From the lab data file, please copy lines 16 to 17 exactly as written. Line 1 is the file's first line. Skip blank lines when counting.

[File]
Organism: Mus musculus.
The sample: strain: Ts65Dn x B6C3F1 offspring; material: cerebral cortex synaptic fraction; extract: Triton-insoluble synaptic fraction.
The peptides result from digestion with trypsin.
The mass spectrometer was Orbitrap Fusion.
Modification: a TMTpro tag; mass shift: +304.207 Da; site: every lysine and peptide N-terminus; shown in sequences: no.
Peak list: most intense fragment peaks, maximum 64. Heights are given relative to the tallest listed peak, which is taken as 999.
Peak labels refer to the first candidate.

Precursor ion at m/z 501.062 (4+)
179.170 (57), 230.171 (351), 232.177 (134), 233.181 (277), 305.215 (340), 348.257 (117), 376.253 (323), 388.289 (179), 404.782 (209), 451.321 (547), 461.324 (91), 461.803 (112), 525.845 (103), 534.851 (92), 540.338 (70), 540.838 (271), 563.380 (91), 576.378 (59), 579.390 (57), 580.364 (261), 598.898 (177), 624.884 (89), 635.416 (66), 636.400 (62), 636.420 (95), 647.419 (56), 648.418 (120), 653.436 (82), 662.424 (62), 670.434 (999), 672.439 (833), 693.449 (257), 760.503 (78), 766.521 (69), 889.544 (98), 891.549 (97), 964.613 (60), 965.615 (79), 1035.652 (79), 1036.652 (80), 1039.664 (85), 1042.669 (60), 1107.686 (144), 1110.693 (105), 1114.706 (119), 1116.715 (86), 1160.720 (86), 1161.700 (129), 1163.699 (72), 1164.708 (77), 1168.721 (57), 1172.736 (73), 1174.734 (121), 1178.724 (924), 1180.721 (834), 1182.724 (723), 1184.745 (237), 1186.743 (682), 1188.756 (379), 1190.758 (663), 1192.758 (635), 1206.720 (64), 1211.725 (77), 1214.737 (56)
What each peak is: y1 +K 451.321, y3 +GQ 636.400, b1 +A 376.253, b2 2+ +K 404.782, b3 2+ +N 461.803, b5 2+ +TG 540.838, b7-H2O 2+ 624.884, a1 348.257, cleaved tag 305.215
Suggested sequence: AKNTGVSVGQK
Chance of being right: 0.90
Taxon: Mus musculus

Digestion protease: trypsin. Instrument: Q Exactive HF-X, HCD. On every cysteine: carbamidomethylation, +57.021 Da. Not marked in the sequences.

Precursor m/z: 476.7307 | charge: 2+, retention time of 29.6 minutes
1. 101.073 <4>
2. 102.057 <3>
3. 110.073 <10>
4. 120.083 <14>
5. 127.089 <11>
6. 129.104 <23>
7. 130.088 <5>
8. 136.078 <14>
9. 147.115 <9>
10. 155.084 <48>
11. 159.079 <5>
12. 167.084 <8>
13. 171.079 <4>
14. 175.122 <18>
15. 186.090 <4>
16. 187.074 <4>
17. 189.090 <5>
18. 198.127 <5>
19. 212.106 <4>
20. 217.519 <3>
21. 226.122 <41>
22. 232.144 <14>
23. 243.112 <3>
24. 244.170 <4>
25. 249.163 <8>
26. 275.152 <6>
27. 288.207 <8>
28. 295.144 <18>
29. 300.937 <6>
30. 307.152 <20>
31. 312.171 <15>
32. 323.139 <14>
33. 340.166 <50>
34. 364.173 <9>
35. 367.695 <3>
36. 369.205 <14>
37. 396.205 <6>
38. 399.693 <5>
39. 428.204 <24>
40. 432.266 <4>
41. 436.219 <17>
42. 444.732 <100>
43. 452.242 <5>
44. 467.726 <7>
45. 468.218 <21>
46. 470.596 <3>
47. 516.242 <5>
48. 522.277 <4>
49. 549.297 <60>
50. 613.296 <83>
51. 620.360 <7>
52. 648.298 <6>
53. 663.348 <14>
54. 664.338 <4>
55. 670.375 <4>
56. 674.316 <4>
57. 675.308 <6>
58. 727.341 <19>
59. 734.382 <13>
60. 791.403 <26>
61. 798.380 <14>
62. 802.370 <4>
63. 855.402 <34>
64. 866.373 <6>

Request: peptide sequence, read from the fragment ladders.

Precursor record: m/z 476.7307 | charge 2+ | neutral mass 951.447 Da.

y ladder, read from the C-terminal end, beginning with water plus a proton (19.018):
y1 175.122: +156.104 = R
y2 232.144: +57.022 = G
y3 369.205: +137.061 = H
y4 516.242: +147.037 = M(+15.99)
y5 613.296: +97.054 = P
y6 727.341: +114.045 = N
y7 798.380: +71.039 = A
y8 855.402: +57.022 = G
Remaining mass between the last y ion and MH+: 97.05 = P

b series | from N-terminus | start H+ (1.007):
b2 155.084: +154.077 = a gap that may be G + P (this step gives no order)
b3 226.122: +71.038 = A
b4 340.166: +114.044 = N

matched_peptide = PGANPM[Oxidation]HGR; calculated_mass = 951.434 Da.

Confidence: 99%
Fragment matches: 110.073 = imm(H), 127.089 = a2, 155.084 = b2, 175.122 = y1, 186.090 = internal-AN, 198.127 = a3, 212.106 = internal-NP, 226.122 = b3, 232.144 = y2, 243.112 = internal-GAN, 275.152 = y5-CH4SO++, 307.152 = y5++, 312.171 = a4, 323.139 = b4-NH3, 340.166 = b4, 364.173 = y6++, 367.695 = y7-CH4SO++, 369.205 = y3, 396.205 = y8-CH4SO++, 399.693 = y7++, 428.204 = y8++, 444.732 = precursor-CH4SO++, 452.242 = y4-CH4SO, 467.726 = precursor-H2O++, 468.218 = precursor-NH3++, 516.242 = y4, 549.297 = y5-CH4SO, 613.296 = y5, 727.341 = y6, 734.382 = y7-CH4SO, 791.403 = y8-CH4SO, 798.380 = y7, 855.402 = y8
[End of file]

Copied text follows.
1. 101.073 <4>
2. 102.057 <3>